It's sad, but undeniably true, that our rubbish tells more about us than our art. Take the literary sensation of our times - you must have heard about it. It's called Fifty Shades of Grey, a poorly written, passingly pornographic novel that has become the fastest selling book of all time. Its puerile plot and kinky sex has sold 10 million paperbacks in America, a million E-books on Amazon; Hollywood stars are fighting to appear in the movie. The author, a British woman going under the name of E.L. James, is a squillionaire having already outpaced J.K. Rowling, Dan Brown (an even worse writer), the Koran and the Bible.
It's invented a literary genre, 'Mummy Porn'. The women who buy it are predominantly in their 30s and 40s. An entire female generation seems swept up in a story of a young virgin submitting to lots - and lots - of sado-masochistic sex at the hands, and the instruments, indeed, of a post-modern Marquis de Sade.
Feminists are beside themselves trying to explain how this could happen; how women, the powerful, independent women of the 21st Century, should be so fascinated by female powerlessness and subjugation. One suggestion - that the fantasy of submission is a welcome escape for women who are now taking care of everybody else ("the relentless responsibility of the modern woman's life", as Newsweek put it) - lit the blue touchpaper of feminist sensibilities. Another - that women have always loved porn (or, in these non-judgemental times, 'erotica') and E-books, Kindles and so on mean they can do so without others noticing, has also had short shrift.
There must be more to it, and, of course there is. Even I, a bewildered, elderly male whose notions of pornography involve strapping girls with beach balls, dimly discerns it.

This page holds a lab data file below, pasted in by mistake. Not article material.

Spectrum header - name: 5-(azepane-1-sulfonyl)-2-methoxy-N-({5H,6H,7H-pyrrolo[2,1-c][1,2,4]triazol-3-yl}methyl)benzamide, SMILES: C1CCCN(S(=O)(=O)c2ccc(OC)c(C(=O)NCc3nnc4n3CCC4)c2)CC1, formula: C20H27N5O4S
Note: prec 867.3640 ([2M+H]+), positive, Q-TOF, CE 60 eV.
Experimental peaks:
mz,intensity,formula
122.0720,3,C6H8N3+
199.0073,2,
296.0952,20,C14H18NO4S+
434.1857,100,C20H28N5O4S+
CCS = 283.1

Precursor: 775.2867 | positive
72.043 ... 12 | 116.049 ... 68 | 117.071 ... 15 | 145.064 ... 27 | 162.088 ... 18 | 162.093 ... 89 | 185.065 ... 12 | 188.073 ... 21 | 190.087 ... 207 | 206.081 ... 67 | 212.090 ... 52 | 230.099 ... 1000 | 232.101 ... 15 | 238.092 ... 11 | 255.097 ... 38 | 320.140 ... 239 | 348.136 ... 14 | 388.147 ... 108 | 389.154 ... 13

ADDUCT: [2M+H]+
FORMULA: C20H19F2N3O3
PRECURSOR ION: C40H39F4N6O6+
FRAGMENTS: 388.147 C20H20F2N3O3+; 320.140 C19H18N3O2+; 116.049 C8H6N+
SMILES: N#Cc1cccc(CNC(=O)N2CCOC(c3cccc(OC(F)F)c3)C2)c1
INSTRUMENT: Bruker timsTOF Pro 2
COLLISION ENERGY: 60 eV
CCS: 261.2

Take the characters. The anti-hero, the whip wielder, is hardly Sir Jasper. He's an Adonis, we're told over and over again, who's a piano prodigy and wine connoisseur who's made his billions out of renewable energy - ha! - and is desperate to feed the Third World, right on! Sure, he knocks her about, but rubs in baby oil afterwards. New monster or what?
The tiresome virgin (you don't have to be a sadist to have the urge to slap her) is actually in control... negotiating the details of her degradation, even drawing up a contract to define their sexual terms of trade.
Her monster has it all. He's solicitous, caring and only cruel because he is damaged. So he's needy, as well as filthy rich. He's a project and you just know the virgin will change him into the tractable family man all the readers of the book are, apparently, trying to escape from. It's tripe, but it skewers that particularly paradox more neatly than Shakespeare.
But what does it really tell us? That the threshold of what shocks and/or excites us has risen immeasurably in less than a generation. That the arguments over the middle ground of pornography are simplistic. Objectifying women? Doesn't all fiction objectify people? Women are not necessarily victims, on or off the page.
Most of all, that women may be mistresses of the universe but their literary taste is no better than men's.